Archive for April, 2011

What makes a gift, a gift?

A GiftI was wondering the other day about gifts; we give and receive gifts a various times, Christmas, birthdays and the like and I got to wondering what it is that makes a gift, a gift.

Now that may seem quite obvious, if we give something to somebody else then it is a gift, but I have to ask, is it?  If I go into a shop and say to the shop keeper “please may I have a pack of AA batteries please” the shop keeper will most likely hand me the pack of batteries and reply “that will be £2.99 please”.  Now you could argue that the shop keep has given me some batteries, a gift, but I doubt that you would, I imagine you will be saying that I had bought the batteries because I paid for them.  So here I think we have the first principle of a gift; a gift is one sided affair, it is given without expectation of anything in return.

First principle: a gift is given without expectation of anything in return.

Now let’s consider another aspect of the giving of gifts.  If I was given a carrot and told that I must feed it to my donkey would this still be a gift?  It certainly passes the first test as there is no mention of any expectation of something in return but it still somehow feels as if it is lacking something, and I think that something is freedom.  What I mean by freedom is the idea that once a gift has passed from the one giving to the one receiving then the gift should be free from any constraint, when the giver specifies its use the gift becomes entangled in strings and is no longer free.  Don’t get me wrong I can see why we put these constraints on gifts, we often feel that the recipient won’t make good decisions about how to use the gift and as such we ‘help’ them to use it wisely.  But adding all those strings takes something away from the gift that to me makes it less of a gift so I think it good for true gifts to be free.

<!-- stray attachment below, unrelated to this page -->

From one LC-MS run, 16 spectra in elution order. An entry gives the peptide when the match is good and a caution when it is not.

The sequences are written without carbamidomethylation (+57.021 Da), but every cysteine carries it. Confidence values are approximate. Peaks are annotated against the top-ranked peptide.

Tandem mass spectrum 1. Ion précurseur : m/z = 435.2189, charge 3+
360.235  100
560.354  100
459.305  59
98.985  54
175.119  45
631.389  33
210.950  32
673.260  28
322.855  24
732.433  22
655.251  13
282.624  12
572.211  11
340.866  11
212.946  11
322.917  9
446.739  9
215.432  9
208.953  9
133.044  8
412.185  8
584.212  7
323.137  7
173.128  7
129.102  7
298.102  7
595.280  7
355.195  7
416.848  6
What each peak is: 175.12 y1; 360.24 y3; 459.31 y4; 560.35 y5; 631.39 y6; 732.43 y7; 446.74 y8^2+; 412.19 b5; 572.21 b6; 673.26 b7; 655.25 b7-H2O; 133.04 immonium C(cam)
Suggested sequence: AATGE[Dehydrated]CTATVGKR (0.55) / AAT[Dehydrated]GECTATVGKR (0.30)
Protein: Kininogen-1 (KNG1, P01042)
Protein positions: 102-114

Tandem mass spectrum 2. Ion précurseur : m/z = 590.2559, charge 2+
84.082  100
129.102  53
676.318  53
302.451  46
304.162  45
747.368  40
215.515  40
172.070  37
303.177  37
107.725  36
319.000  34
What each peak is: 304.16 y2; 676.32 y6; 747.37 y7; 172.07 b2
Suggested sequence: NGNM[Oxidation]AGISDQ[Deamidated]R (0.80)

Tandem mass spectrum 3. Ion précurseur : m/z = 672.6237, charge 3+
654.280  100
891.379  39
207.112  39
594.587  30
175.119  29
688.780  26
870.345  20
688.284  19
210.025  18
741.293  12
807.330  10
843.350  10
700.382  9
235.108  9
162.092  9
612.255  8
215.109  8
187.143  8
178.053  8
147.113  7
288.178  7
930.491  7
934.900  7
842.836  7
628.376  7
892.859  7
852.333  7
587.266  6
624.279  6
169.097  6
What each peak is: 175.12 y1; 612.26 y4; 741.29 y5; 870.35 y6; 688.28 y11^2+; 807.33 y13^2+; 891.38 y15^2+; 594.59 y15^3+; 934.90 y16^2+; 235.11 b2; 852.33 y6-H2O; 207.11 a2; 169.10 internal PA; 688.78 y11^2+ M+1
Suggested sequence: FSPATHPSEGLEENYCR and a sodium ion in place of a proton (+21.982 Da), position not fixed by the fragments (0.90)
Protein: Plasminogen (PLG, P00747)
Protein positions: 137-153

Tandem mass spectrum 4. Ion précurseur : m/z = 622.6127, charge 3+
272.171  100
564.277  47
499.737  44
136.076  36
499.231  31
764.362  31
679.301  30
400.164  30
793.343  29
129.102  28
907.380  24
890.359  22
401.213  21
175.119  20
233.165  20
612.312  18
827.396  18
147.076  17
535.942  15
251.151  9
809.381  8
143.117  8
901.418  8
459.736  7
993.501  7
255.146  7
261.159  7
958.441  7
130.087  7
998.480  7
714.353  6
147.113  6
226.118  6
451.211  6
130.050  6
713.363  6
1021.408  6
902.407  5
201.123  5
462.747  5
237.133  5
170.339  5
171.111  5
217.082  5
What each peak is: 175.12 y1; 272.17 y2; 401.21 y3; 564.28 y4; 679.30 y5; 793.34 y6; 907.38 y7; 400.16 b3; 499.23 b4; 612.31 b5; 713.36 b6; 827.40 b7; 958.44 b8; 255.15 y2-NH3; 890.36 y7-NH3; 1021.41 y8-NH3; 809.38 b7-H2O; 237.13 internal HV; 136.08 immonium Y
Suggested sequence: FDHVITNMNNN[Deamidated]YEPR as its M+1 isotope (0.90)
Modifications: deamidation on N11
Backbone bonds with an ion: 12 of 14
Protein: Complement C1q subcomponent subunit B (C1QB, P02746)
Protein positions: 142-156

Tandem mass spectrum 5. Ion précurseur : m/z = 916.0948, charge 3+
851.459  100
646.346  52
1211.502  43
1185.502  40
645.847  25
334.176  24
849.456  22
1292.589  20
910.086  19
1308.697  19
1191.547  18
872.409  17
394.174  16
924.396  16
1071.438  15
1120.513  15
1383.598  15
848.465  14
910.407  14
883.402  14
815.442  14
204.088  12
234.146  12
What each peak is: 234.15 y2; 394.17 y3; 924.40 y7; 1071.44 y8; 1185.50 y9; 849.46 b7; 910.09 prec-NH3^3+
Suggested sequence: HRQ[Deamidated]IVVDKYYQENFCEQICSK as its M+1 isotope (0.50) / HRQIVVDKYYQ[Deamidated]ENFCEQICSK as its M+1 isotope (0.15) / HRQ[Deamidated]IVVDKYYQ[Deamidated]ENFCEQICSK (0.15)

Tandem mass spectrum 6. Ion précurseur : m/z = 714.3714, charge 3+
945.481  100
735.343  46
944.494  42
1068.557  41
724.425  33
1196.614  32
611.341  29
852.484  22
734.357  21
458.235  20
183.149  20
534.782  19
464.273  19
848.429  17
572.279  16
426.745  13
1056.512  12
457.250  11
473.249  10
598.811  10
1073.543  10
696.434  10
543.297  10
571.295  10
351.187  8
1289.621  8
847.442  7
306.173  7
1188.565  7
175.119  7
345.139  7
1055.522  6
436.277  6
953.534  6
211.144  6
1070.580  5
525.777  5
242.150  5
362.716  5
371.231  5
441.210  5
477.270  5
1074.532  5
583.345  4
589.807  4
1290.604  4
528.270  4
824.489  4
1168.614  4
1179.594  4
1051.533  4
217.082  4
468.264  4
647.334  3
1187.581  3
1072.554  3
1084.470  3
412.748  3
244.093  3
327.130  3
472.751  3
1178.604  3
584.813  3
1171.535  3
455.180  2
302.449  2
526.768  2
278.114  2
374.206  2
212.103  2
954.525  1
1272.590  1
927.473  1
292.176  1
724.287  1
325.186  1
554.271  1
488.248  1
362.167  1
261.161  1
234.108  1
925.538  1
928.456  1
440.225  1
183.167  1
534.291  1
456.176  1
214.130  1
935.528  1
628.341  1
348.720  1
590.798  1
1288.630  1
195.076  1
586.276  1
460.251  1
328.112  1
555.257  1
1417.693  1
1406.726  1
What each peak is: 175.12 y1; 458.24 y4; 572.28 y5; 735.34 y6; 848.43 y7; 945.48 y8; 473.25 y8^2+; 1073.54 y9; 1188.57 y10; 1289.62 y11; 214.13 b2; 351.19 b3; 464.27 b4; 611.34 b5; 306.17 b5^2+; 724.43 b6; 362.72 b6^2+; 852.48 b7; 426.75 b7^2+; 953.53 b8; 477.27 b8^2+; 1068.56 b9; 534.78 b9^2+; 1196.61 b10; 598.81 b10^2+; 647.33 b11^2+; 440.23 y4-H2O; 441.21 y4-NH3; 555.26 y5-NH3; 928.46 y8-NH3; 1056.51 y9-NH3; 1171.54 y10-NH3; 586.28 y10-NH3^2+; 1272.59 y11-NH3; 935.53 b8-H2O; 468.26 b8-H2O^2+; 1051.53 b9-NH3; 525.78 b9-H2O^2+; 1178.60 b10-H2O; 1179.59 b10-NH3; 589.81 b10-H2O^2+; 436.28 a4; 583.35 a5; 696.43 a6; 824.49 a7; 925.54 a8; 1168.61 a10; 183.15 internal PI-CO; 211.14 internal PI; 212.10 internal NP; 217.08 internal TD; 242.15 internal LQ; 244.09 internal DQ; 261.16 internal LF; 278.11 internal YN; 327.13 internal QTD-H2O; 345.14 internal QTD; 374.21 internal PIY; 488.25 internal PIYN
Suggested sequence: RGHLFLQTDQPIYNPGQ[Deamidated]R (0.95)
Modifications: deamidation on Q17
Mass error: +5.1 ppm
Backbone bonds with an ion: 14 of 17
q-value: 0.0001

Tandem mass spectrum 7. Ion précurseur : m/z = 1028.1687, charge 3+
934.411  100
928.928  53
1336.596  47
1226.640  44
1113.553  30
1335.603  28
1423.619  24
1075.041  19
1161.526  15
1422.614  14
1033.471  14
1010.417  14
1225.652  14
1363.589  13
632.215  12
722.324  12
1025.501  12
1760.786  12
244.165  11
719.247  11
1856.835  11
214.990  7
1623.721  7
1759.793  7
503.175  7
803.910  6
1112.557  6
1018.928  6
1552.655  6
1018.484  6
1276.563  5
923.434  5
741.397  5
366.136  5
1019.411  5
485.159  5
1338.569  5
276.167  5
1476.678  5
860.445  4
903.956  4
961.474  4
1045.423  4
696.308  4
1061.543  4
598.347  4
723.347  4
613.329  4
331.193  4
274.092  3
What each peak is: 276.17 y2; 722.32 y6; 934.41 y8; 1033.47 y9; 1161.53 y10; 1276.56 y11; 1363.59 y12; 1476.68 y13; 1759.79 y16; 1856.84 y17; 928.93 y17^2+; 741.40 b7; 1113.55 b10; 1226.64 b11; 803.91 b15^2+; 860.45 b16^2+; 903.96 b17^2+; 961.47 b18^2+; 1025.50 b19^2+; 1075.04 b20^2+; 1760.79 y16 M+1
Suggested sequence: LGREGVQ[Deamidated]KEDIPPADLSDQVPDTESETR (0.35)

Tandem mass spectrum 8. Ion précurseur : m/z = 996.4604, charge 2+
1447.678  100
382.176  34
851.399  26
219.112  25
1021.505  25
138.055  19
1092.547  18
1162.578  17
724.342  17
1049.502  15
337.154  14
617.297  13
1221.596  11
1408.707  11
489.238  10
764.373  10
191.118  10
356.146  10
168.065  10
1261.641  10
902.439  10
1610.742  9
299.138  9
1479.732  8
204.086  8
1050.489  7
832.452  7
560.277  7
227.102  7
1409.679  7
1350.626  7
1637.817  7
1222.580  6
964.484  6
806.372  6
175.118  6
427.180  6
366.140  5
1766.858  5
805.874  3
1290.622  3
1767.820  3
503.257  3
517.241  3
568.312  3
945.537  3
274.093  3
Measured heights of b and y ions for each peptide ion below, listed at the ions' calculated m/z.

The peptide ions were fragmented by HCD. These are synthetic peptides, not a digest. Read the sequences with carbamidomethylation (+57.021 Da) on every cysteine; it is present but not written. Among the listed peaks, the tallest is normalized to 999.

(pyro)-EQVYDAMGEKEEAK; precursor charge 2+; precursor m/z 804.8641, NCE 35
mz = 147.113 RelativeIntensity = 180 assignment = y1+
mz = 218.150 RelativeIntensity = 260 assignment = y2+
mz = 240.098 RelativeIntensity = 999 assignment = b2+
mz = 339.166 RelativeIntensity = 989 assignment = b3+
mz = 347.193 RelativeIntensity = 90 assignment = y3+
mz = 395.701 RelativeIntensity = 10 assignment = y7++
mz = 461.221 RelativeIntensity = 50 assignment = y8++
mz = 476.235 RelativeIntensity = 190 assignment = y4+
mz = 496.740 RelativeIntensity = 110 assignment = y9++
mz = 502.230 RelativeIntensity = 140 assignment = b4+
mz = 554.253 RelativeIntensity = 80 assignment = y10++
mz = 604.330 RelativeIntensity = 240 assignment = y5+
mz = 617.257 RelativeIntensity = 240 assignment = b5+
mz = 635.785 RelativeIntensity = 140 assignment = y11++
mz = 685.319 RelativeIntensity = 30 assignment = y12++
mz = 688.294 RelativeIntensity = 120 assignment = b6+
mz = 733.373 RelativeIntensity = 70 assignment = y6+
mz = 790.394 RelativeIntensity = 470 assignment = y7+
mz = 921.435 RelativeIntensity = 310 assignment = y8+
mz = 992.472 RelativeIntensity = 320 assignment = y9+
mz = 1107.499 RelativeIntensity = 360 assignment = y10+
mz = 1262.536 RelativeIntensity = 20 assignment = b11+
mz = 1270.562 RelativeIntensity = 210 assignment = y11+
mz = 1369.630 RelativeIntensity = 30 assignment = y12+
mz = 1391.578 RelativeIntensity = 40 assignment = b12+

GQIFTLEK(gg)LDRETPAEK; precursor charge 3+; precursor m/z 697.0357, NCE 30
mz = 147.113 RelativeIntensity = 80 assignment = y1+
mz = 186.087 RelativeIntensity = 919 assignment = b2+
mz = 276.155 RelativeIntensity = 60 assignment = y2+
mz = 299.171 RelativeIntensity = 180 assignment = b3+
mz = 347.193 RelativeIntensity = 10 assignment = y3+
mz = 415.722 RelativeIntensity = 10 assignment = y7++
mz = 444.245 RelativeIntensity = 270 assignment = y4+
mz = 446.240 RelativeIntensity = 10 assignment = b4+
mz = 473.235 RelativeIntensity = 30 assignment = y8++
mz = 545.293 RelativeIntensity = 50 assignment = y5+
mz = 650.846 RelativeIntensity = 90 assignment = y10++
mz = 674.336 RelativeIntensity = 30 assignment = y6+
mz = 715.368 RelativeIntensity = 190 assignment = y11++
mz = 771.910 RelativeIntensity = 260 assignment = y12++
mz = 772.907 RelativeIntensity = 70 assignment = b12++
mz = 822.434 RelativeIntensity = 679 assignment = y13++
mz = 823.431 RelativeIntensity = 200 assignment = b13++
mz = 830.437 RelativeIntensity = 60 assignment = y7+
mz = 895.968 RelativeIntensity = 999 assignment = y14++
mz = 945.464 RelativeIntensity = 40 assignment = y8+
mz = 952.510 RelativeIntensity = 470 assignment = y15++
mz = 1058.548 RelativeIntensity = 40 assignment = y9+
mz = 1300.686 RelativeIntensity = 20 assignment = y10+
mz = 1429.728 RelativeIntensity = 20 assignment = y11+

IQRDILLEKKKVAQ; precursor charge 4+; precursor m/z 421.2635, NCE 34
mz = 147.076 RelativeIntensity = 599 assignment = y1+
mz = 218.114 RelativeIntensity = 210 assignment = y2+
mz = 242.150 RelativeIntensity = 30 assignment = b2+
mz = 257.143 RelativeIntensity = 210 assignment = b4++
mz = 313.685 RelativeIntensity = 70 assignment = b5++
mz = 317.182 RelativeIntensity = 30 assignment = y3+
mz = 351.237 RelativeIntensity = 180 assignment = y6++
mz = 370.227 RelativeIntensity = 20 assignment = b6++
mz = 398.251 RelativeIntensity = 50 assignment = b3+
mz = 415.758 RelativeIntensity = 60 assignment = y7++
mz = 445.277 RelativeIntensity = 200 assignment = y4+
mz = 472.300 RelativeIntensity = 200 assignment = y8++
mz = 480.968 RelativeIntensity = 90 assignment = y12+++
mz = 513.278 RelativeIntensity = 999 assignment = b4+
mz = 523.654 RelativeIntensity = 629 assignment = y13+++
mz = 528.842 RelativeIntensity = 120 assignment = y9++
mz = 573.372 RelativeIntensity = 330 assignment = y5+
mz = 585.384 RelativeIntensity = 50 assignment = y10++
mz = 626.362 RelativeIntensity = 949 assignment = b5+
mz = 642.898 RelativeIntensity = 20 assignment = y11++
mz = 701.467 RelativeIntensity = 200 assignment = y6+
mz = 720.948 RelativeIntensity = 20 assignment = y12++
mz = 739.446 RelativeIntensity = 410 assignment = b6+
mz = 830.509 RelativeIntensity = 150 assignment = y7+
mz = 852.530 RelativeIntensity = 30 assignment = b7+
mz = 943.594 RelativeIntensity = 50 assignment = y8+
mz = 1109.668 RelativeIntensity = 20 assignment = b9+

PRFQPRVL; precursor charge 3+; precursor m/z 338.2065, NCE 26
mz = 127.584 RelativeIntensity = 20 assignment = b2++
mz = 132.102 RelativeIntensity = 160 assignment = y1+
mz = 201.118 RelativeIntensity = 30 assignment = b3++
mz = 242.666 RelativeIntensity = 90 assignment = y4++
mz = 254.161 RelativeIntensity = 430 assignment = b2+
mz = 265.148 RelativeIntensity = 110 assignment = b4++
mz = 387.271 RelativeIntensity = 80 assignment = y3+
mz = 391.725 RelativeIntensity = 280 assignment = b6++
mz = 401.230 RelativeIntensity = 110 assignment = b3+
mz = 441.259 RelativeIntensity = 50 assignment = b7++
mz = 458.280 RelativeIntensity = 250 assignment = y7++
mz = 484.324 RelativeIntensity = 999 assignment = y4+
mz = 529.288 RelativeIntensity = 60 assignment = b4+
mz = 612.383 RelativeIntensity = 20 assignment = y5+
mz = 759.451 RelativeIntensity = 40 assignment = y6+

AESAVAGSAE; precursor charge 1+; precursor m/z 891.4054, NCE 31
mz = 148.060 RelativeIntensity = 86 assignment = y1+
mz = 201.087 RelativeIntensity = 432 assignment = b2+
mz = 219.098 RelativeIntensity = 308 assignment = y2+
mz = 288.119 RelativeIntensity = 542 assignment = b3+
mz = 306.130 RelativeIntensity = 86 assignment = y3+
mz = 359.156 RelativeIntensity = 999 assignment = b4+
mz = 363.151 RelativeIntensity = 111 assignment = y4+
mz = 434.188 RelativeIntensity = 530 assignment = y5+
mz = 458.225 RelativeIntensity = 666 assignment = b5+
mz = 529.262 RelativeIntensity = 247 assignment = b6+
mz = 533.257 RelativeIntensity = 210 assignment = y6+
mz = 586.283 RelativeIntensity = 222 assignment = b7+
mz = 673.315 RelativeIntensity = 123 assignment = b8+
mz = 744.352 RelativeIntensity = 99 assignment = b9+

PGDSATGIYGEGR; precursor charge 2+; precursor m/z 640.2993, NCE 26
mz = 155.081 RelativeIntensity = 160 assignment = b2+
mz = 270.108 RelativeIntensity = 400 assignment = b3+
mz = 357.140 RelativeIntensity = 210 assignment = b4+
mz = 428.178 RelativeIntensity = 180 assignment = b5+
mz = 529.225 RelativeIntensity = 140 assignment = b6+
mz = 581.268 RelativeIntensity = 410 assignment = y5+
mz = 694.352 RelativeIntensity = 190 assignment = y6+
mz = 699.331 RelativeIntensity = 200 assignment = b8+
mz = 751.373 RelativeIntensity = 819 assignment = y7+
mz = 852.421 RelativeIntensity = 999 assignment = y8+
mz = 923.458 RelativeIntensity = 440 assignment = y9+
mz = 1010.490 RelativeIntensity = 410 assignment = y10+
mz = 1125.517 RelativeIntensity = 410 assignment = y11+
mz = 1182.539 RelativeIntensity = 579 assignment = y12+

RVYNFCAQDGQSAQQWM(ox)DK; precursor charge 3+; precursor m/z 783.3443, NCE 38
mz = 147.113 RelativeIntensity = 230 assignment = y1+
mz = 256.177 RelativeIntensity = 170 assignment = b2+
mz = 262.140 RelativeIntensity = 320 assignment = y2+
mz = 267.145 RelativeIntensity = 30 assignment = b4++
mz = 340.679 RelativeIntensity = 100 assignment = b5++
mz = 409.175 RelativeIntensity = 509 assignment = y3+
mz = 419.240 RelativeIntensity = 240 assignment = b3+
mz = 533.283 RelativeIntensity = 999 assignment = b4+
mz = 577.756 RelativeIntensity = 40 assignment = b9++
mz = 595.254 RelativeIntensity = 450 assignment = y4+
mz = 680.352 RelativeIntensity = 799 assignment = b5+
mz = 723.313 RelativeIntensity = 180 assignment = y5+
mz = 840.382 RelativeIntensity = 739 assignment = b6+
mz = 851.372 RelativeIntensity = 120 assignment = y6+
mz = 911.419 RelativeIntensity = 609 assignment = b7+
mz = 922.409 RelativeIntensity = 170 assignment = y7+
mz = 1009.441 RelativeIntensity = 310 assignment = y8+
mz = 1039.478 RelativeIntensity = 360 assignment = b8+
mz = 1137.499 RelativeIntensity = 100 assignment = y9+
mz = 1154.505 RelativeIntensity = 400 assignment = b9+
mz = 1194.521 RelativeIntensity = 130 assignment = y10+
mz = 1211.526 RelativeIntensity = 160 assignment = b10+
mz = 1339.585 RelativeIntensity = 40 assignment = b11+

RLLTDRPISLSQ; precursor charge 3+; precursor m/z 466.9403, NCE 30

Second principle: a gift should be free of strings, the recipient makes the choices.

So we have an idea of what makes a gift, a gift, and that got me thinking again about gifts that I have given and received over the years and how often these have, or have not, been a true gift.  How often do we give because we have received, sort of the reverse of the first principle, but if we are honest it is really the first principle.  How often have we said “that’s the last time I give them a gift, they didn’t even say thankyou”, which whilst it is nice to receive a thankyou that isn’t really the essence of the gift.

It’s shortly after Easter as I write this and my children have received Easter eggs from various people and I am fairly certain that they were true gifts, but Easter isn’t really about chocolate eggs, as much as they are quite tasty, it’s about a gift that matches all of the criteria above.  Jesus willingly, of His own free will, without us deserving, without expectation of a reciprocal gift, without compulsion to act in a certain way, gave up His place in heaven, came to earth as a man and paid the price that we could not pay to give us the give of everlasting life with Him in heaven.  Now you might say that Jesus expects us to worship Him in return for this gift, but for me that is the wrong way of looking at it.  The right way of looking at it is that we choose to worship Him because of His unbounded love for us, it is our response to His gift and not His expectation of us in giving the Gift.

Third principle: It is for the recipient of a gift to choose to express joy and thanks and not the giver to demand it.

As recipients of gifts is it not joyous to respond with a thankful heart? Of course it is, but it is the recipient of the gift who expresses this and not the giver who demands it, this is my third and final principle.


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Bowl of SoupInertia to an engineer it can be fundamental to what they are doing and can be troublesome if there is too much or indeed too little, to an organisation it can be the difference between never getting going or becoming an unstoppable machine, but what is this thing we call inertia.